Background: The periodic health evaluation (PHE) has been a fundamental part of medical practice for decades despite a lack of consensus on its value.
Purpose: To synthesize the evidence on benefits and harms of the PHE.
Data sources: Electronic searches of such databases as MEDLINE and the Cochrane Library, review of reference lists, and hand- searching of journals through September 2006.
Study selection: Studies (English-language only) assessing the delivery of preventive services, clinical outcomes, and costs among patients receiving the PHE versus those receiving usual care.
Data extraction: Study design and settings, descriptions of the PHE, and clinical outcomes associated with the PHE.
Data synthesis: The best available evidence assessing benefits or harms of the PHE consisted of 21 studies published from 1973 to 2004. The PHE had a consistently beneficial association with patient receipt of gynecologic examinations and Papanicolaou smears, cholesterol screening, and fecal occult blood testing. The PHE also had a beneficial effect on patient "worry" in 1 randomized, controlled trial but had mixed effects on other clinical outcomes and costs.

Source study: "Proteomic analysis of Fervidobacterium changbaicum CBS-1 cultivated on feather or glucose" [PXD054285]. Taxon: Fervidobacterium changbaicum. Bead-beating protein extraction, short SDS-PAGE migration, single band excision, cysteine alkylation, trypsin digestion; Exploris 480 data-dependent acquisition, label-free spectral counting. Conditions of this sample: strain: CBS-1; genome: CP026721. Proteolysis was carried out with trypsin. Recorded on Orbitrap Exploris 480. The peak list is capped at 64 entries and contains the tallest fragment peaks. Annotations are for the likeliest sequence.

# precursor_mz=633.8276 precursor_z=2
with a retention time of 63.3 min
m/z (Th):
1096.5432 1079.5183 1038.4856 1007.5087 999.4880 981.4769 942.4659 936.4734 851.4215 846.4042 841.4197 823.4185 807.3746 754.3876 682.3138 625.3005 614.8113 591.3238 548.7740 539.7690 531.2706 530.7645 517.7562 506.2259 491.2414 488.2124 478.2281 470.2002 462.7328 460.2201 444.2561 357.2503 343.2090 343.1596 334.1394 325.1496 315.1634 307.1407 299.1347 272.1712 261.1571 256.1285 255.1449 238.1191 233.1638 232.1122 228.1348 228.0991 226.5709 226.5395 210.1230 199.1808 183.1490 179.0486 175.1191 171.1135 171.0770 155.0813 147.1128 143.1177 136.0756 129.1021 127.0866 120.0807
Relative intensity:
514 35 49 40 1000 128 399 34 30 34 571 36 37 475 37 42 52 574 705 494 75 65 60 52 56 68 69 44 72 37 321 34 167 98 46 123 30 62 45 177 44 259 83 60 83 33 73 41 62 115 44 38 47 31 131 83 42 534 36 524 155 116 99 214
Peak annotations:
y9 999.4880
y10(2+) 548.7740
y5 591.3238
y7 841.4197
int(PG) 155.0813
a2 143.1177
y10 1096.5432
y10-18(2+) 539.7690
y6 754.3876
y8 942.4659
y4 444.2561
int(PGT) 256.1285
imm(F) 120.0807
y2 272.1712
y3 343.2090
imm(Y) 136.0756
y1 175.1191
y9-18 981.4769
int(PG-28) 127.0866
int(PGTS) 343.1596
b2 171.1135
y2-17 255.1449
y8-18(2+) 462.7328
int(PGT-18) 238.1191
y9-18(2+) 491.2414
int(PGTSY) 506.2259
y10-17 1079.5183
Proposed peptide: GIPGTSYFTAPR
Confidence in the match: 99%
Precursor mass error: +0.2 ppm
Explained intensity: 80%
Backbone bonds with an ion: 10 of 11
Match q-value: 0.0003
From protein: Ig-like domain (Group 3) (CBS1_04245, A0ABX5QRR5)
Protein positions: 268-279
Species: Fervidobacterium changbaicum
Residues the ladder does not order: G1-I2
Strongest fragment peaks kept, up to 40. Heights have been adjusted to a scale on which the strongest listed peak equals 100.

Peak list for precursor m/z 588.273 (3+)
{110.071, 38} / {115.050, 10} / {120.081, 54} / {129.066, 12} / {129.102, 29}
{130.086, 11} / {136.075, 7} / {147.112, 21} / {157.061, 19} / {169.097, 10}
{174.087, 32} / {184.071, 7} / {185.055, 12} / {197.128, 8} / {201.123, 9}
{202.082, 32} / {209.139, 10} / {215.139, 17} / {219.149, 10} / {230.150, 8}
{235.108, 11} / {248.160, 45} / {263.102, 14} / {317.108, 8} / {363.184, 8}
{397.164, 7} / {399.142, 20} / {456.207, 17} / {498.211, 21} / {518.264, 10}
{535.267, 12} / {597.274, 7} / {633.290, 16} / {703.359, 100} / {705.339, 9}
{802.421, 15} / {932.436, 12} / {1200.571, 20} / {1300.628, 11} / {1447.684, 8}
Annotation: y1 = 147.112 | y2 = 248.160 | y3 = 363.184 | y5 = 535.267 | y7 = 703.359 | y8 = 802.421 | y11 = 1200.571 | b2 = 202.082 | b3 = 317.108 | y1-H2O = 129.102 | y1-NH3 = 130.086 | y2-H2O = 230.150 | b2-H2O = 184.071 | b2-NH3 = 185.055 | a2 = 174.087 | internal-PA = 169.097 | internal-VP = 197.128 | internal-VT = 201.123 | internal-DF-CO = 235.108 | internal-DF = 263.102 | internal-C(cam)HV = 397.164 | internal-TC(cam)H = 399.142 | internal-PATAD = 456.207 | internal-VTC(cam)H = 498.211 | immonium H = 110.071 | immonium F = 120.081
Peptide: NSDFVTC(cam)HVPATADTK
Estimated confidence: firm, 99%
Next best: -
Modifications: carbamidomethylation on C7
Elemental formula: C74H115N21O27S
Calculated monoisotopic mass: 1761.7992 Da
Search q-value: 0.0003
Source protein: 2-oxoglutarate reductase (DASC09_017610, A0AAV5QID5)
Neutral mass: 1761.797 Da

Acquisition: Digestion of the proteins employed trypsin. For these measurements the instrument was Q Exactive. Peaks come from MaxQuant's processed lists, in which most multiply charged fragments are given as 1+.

Limitations: Descriptions of the PHE and outcomes were heterogeneous. Some trials were performed before U.S. Preventive Services Task Force guidelines were disseminated, limiting their applicability to modern practice.
Conclusions: Evidence suggests that the PHE improves delivery of some recommended preventive services and may lessen patient worry. Although additional research is needed to clarify the long-term benefits, harms, and costs of receiving the PHE, evidence of benefits in this study justifies implementation of the PHE in clinical practice.